If I don't, it will alarm.

It made me think of how this this technology can be used for kids with Autism.

My experience with my kids on the spectrum, is that they are FAST! I have literally turned my head for under ten seconds, and they were gone from sight. Our daughter's autistic support class has even implemented a specialized door system,effectively preventing elopement on their watch.

There simply is nothing scarier for a parent of a non-verbal child. They cannot tell someone their name, phone number, or parents' names. Non verbal kids in the spectrum cannot tell a police officer that they are lost. I have seen several stories in recent years about children with Autism Spectrum Disorders wandering off, in the middle of the night in the city, or out into swampy wildness for DAYS. Not all of these stories end with a happily ever after...

I wonder what others think about privacy issues, and even the process of insertion of a device that may make their children safer.

My chip...I don't feel it. It doesn't bother me. The only reason I know it is there, is because someone told me it is there, and I can see the ph numbers changing on the beeper like unit.

Would a cross-breed device, a "pet type chip" along with a gps wireless monitor (that alarms if your child wanders out of range) improve the quality (read:safety) for non verbal children (and even adults with ASD,or even Alzheimer's) benefit from such technology?

Wednesday, February 29, 2012

Universal energy

I took a yoga class last semester.
Now when a yoga article makes the news, I notice.
I read one recently, that talked about all of us having the same energy in us that had been present at the Big Bang that began our universe.

I don't know if this is true...who does? But, after losing a loved one, it's comforting to think of that person's energy still being around.

This semester, I'm fulfilling my science requirement. The first portion of the semester focused on astronomy, and the life cycle of stars.

A high mass star transitions from a nebula, essentially a "pre-star," consisting of a cloud of interstellar dust and gas, into a protostar. In maturity it becomes a main sequence star. As the main sequence uses up it's fuel, it becomes a red supergiant, before finally exploding in the form of a supernova after it's gravitational field collapses.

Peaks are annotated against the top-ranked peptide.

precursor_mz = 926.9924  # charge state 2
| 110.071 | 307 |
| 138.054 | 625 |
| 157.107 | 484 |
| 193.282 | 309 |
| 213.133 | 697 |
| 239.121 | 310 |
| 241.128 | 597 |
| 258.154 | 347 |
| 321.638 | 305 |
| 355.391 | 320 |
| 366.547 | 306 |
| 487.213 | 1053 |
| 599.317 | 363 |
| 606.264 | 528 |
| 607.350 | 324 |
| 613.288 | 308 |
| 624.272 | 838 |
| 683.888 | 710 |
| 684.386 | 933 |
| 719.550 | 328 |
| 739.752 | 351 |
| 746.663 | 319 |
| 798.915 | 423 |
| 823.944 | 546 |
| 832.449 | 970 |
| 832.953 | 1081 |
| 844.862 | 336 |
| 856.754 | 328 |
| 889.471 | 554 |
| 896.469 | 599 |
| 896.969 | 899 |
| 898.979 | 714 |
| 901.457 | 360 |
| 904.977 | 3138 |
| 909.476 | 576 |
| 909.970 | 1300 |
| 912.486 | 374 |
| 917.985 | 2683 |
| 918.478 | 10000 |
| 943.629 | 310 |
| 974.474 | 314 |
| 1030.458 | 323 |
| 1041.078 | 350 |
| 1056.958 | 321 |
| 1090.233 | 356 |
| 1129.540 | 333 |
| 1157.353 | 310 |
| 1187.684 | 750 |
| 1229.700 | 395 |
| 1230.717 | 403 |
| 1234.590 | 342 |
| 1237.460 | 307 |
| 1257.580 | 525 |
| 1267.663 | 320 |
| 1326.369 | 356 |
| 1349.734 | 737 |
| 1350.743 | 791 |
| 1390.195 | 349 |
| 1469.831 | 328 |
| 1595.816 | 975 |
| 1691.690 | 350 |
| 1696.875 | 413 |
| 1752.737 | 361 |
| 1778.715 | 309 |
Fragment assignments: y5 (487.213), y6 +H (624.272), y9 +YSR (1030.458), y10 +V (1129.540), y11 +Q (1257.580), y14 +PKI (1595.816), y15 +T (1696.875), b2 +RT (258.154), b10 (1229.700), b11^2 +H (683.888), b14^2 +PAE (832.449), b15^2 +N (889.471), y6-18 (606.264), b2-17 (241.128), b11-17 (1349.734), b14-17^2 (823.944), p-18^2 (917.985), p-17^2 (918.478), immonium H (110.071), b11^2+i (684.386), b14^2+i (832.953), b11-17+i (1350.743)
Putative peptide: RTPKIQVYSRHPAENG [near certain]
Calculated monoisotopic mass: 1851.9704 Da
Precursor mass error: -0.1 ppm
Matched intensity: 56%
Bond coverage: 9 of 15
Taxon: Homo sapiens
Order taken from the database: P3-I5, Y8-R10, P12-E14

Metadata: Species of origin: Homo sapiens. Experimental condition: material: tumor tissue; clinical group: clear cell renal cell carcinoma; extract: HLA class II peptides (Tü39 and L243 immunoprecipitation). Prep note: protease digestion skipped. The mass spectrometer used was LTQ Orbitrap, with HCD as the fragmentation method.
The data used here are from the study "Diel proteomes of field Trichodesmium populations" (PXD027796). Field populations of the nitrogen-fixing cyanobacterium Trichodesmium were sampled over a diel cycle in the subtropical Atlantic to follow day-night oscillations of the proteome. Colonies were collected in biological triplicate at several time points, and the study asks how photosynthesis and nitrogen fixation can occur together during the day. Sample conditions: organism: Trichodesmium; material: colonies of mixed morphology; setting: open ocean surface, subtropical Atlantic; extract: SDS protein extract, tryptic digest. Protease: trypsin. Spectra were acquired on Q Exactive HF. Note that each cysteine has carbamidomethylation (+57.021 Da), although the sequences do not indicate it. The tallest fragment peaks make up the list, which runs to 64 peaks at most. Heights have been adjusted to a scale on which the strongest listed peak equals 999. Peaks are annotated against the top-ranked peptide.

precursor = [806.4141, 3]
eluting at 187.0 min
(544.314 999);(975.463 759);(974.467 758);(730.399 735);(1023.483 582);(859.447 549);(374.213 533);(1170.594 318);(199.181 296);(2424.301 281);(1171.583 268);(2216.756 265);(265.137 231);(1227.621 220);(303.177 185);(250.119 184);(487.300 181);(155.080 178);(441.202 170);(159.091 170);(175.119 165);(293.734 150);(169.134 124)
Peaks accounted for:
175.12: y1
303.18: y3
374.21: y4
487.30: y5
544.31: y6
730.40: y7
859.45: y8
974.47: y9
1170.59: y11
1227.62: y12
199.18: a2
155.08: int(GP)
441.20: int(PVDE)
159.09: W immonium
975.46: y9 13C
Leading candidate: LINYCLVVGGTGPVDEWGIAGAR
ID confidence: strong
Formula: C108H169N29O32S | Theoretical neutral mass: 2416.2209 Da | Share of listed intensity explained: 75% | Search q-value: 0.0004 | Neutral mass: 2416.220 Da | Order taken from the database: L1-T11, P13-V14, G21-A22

A supernova explosion is so powerful that it has a tendency to throw other stars in its general area, elsewhere.

Having lost friends and family, I was struck by the similarities between our stars and our loved ones:

Our loved ones are our shining stars...and once the gravitational pull of their love is gone, all of us surrounding stars do tend to scatter...find different orbits and gravitational pulls.

Recently, we suffered the loss of a dear friend. His children live in different states, and live very different lives. Without the gravitational pull of a loving father, I worry about those distances becoming permanent.

Is it kinder to let nature take it's course and leave these young star-lings to their new orbits? Or do we pull out our telescopes, radars and space stations to convey messages of love and concern and try to bring them together?

I'm never sure.

Star light, star bright,
First star I see tonight,
I wish I may, I wish I might,
Have the wish I wish tonight.

Tuesday, February 28, 2012

Catching up

it's been awhile since I've updated.

The pluses?
Kelsey is still in autistic support at our preferred school site. Due to the excellent interventions of her mainstream teacher, has friends this year! Real friends, who pass her loving notes and pictures, include her in recess activities on the playground. She began guitar club, and is learning t play acoustic! Brandon, our youngest, has joined Kelsey at her school, but in mainstream classes. A "choice" necessitated by the intention of not letting our home school principal a second crack at discrimination one of our kids. We're thrilled with the result. He's thriving there!
In the last nine months, I've completed fourteen more college credits (working on six more this semester).

The minuses?
I stayed a week at Children's Hospital of Philadelphia with my son who needed emergency surgery (necrotic and gangrenous appendicitis), nursed a mother who fell and broke her wrist, dealt with impetigo (x3) with my youngest daughter who continues to come home infected from school.

My mother in law continues to wander deeper into Alzheimerville.

We refinanced our mortgage, bought a new van (the old one putzed out on us). Payments are a challenge.

We lost a dear friend, who left us far too soon, due to cerebral hemorrhage following a massive stroke.

Life is hard, but family is worth everything. When this semester is over, I am going to sleep for a week....before painting the house.

How are things with you?